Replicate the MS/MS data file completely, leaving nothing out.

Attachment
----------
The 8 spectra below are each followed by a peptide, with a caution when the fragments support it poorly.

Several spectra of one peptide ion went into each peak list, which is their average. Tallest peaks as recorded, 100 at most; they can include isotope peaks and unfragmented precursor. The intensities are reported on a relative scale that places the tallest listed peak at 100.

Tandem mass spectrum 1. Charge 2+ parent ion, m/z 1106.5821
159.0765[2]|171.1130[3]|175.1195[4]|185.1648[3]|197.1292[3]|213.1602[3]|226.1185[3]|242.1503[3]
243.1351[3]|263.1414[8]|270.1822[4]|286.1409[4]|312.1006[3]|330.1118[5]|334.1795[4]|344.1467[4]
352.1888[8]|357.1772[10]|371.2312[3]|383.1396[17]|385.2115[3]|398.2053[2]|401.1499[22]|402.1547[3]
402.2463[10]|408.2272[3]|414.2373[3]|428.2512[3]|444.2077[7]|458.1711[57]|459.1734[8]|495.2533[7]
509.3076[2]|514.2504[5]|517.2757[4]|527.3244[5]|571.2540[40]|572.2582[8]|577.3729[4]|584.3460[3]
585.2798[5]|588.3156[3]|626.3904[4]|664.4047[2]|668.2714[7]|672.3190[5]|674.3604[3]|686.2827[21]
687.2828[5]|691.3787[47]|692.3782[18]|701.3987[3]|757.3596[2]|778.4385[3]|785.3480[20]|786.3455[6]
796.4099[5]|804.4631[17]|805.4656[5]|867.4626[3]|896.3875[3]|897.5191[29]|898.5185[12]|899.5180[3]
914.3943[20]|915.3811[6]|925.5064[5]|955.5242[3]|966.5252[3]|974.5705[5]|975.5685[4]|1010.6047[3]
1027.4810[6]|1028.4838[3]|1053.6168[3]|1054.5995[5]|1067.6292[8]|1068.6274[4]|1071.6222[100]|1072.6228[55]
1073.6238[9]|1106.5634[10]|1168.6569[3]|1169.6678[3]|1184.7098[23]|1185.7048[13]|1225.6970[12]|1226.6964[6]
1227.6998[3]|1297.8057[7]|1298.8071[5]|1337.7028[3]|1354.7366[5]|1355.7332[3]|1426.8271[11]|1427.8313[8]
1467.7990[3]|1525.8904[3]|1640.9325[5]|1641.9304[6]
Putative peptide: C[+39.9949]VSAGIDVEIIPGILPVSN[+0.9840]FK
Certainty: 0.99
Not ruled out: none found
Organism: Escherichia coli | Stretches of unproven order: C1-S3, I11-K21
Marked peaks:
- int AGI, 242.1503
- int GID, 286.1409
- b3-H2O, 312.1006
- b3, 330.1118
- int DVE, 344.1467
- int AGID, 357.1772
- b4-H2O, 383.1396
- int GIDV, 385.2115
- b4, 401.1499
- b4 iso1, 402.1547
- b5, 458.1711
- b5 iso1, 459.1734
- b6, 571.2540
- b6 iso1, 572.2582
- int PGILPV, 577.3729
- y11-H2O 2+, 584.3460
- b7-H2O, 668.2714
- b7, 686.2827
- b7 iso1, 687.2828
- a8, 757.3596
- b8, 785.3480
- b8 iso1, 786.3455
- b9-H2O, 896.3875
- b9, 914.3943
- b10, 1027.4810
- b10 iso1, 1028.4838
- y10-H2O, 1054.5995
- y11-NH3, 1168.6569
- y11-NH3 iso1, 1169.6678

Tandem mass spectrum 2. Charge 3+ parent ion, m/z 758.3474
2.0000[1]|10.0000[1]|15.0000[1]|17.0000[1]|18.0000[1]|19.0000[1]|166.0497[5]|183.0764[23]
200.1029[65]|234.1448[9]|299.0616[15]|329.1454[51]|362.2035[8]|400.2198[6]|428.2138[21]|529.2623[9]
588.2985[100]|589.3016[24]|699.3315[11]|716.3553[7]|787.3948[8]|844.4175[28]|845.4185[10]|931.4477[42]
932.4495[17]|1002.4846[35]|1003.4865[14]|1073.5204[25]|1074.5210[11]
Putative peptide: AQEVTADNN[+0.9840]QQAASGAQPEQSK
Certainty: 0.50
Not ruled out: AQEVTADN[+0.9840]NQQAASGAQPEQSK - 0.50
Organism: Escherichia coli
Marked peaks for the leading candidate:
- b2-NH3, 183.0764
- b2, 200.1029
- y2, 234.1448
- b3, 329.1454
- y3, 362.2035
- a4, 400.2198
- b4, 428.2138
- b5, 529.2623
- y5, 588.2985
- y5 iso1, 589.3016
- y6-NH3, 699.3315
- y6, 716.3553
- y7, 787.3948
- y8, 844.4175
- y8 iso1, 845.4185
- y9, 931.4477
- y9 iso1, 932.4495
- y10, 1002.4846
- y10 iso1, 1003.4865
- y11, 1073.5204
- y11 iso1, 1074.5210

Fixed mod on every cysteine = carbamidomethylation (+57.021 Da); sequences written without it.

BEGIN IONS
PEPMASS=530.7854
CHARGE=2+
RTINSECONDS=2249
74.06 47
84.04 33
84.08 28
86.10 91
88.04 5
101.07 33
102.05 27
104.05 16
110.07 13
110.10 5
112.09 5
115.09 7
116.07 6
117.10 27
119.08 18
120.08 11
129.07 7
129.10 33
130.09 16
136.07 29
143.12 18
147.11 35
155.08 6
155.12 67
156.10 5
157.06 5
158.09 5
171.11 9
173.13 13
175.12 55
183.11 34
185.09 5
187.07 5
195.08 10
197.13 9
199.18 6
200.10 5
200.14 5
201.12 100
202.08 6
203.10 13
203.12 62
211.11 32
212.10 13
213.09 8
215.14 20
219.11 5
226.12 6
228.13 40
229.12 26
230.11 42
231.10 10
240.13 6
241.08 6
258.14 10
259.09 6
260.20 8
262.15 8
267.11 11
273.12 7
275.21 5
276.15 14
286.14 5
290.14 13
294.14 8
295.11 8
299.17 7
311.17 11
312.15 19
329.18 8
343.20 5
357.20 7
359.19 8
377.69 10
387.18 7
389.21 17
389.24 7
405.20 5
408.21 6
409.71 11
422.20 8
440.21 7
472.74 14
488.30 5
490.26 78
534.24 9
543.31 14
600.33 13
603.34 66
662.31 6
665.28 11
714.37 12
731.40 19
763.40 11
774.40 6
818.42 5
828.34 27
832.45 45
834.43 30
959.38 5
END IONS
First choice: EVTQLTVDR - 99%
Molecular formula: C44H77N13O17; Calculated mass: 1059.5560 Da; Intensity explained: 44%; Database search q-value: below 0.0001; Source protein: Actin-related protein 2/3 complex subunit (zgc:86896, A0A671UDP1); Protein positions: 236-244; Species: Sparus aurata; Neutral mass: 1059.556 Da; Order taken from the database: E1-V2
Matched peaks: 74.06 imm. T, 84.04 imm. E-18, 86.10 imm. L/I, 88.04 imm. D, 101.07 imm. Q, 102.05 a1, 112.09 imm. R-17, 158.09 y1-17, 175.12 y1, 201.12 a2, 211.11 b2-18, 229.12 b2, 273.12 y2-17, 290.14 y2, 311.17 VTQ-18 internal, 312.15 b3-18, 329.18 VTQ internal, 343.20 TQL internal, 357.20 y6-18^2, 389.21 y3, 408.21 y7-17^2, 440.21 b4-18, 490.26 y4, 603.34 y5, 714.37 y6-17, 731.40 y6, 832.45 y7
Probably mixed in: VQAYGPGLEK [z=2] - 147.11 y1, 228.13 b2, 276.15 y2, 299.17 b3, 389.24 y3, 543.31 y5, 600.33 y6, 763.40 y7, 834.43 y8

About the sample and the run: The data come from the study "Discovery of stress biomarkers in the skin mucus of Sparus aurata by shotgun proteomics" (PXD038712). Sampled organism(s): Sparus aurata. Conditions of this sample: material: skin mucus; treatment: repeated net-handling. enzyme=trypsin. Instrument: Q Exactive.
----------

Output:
The 8 spectra below are each followed by a peptide, with a caution when the fragments support it poorly.

Several spectra of one peptide ion went into each peak list, which is their average. Tallest peaks as recorded, 100 at most; they can include isotope peaks and unfragmented precursor. The intensities are reported on a relative scale that places the tallest listed peak at 100.

Tandem mass spectrum 1. Charge 2+ parent ion, m/z 1106.5821
159.0765[2]|171.1130[3]|175.1195[4]|185.1648[3]|197.1292[3]|213.1602[3]|226.1185[3]|242.1503[3]
243.1351[3]|263.1414[8]|270.1822[4]|286.1409[4]|312.1006[3]|330.1118[5]|334.1795[4]|344.1467[4]
352.1888[8]|357.1772[10]|371.2312[3]|383.1396[17]|385.2115[3]|398.2053[2]|401.1499[22]|402.1547[3]
402.2463[10]|408.2272[3]|414.2373[3]|428.2512[3]|444.2077[7]|458.1711[57]|459.1734[8]|495.2533[7]
509.3076[2]|514.2504[5]|517.2757[4]|527.3244[5]|571.2540[40]|572.2582[8]|577.3729[4]|584.3460[3]
585.2798[5]|588.3156[3]|626.3904[4]|664.4047[2]|668.2714[7]|672.3190[5]|674.3604[3]|686.2827[21]
687.2828[5]|691.3787[47]|692.3782[18]|701.3987[3]|757.3596[2]|778.4385[3]|785.3480[20]|786.3455[6]
796.4099[5]|804.4631[17]|805.4656[5]|867.4626[3]|896.3875[3]|897.5191[29]|898.5185[12]|899.5180[3]
914.3943[20]|915.3811[6]|925.5064[5]|955.5242[3]|966.5252[3]|974.5705[5]|975.5685[4]|1010.6047[3]
1027.4810[6]|1028.4838[3]|1053.6168[3]|1054.5995[5]|1067.6292[8]|1068.6274[4]|1071.6222[100]|1072.6228[55]
1073.6238[9]|1106.5634[10]|1168.6569[3]|1169.6678[3]|1184.7098[23]|1185.7048[13]|1225.6970[12]|1226.6964[6]
1227.6998[3]|1297.8057[7]|1298.8071[5]|1337.7028[3]|1354.7366[5]|1355.7332[3]|1426.8271[11]|1427.8313[8]
1467.7990[3]|1525.8904[3]|1640.9325[5]|1641.9304[6]
Putative peptide: C[+39.9949]VSAGIDVEIIPGILPVSN[+0.9840]FK
Certainty: 0.99
Not ruled out: none found
Organism: Escherichia coli | Stretches of unproven order: C1-S3, I11-K21
Marked peaks:
- int AGI, 242.1503
- int GID, 286.1409
- b3-H2O, 312.1006
- b3, 330.1118
- int DVE, 344.1467
- int AGID, 357.1772
- b4-H2O, 383.1396
- int GIDV, 385.2115
- b4, 401.1499
- b4 iso1, 402.1547
- b5, 458.1711
- b5 iso1, 459.1734
- b6, 571.2540
- b6 iso1, 572.2582
- int PGILPV, 577.3729
- y11-H2O 2+, 584.3460
- b7-H2O, 668.2714
- b7, 686.2827
- b7 iso1, 687.2828
- a8, 757.3596
- b8, 785.3480
- b8 iso1, 786.3455
- b9-H2O, 896.3875
- b9, 914.3943
- b10, 1027.4810
- b10 iso1, 1028.4838
- y10-H2O, 1054.5995
- y11-NH3, 1168.6569
- y11-NH3 iso1, 1169.6678

Tandem mass spectrum 2. Charge 3+ parent ion, m/z 758.3474
2.0000[1]|10.0000[1]|15.0000[1]|17.0000[1]|18.0000[1]|19.0000[1]|166.0497[5]|183.0764[23]
200.1029[65]|234.1448[9]|299.0616[15]|329.1454[51]|362.2035[8]|400.2198[6]|428.2138[21]|529.2623[9]
588.2985[100]|589.3016[24]|699.3315[11]|716.3553[7]|787.3948[8]|844.4175[28]|845.4185[10]|931.4477[42]
932.4495[17]|1002.4846[35]|1003.4865[14]|1073.5204[25]|1074.5210[11]
Putative peptide: AQEVTADNN[+0.9840]QQAASGAQPEQSK
Certainty: 0.50
Not ruled out: AQEVTADN[+0.9840]NQQAASGAQPEQSK - 0.50
Organism: Escherichia coli
Marked peaks for the leading candidate:
- b2-NH3, 183.0764
- b2, 200.1029
- y2, 234.1448
- b3, 329.1454
- y3, 362.2035
- a4, 400.2198
- b4, 428.2138
- b5, 529.2623
- y5, 588.2985
- y5 iso1, 589.3016
- y6-NH3, 699.3315
- y6, 716.3553
- y7, 787.3948
- y8, 844.4175
- y8 iso1, 845.4185
- y9, 931.4477
- y9 iso1, 932.4495
- y10, 1002.4846
- y10 iso1, 1003.4865
- y11, 1073.5204
- y11 iso1, 1074.5210

Fixed mod on every cysteine = carbamidomethylation (+57.021 Da); sequences written without it.

BEGIN IONS
PEPMASS=530.7854
CHARGE=2+
RTINSECONDS=2249
74.06 47
84.04 33
84.08 28
86.10 91
88.04 5
101.07 33
102.05 27
104.05 16
110.07 13
110.10 5
112.09 5
115.09 7
116.07 6
117.10 27
119.08 18
120.08 11
129.07 7
129.10 33
130.09 16
136.07 29
143.12 18
147.11 35
155.08 6
155.12 67
156.10 5
157.06 5
158.09 5
171.11 9
173.13 13
175.12 55
183.11 34
185.09 5
187.07 5
195.08 10
197.13 9
199.18 6
200.10 5
200.14 5
201.12 100
202.08 6
203.10 13
203.12 62
211.11 32
212.10 13
213.09 8
215.14 20
219.11 5
226.12 6
228.13 40
229.12 26
230.11 42
231.10 10
240.13 6
241.08 6
258.14 10
259.09 6
260.20 8
262.15 8
267.11 11
273.12 7
275.21 5
276.15 14
286.14 5
290.14 13
294.14 8
295.11 8
299.17 7
311.17 11
312.15 19
329.18 8
343.20 5
357.20 7
359.19 8
377.69 10
387.18 7
389.21 17
389.24 7
405.20 5
408.21 6
409.71 11
422.20 8
440.21 7
472.74 14
488.30 5
490.26 78
534.24 9
543.31 14
600.33 13
603.34 66
662.31 6
665.28 11
714.37 12
731.40 19
763.40 11
774.40 6
818.42 5
828.34 27
832.45 45
834.43 30
959.38 5
END IONS
First choice: EVTQLTVDR - 99%
Molecular formula: C44H77N13O17; Calculated mass: 1059.5560 Da; Intensity explained: 44%; Database search q-value: below 0.0001; Source protein: Actin-related protein 2/3 complex subunit (zgc:86896, A0A671UDP1); Protein positions: 236-244; Species: Sparus aurata; Neutral mass: 1059.556 Da; Order taken from the database: E1-V2
Matched peaks: 74.06 imm. T, 84.04 imm. E-18, 86.10 imm. L/I, 88.04 imm. D, 101.07 imm. Q, 102.05 a1, 112.09 imm. R-17, 158.09 y1-17, 175.12 y1, 201.12 a2, 211.11 b2-18, 229.12 b2, 273.12 y2-17, 290.14 y2, 311.17 VTQ-18 internal, 312.15 b3-18, 329.18 VTQ internal, 343.20 TQL internal, 357.20 y6-18^2, 389.21 y3, 408.21 y7-17^2, 440.21 b4-18, 490.26 y4, 603.34 y5, 714.37 y6-17, 731.40 y6, 832.45 y7
Probably mixed in: VQAYGPGLEK [z=2] - 147.11 y1, 228.13 b2, 276.15 y2, 299.17 b3, 389.24 y3, 543.31 y5, 600.33 y6, 763.40 y7, 834.43 y8

About the sample and the run: The data come from the study "Discovery of stress biomarkers in the skin mucus of Sparus aurata by shotgun proteomics" (PXD038712). Sampled organism(s): Sparus aurata. Conditions of this sample: material: skin mucus; treatment: repeated net-handling. enzyme=trypsin. Instrument: Q Exactive.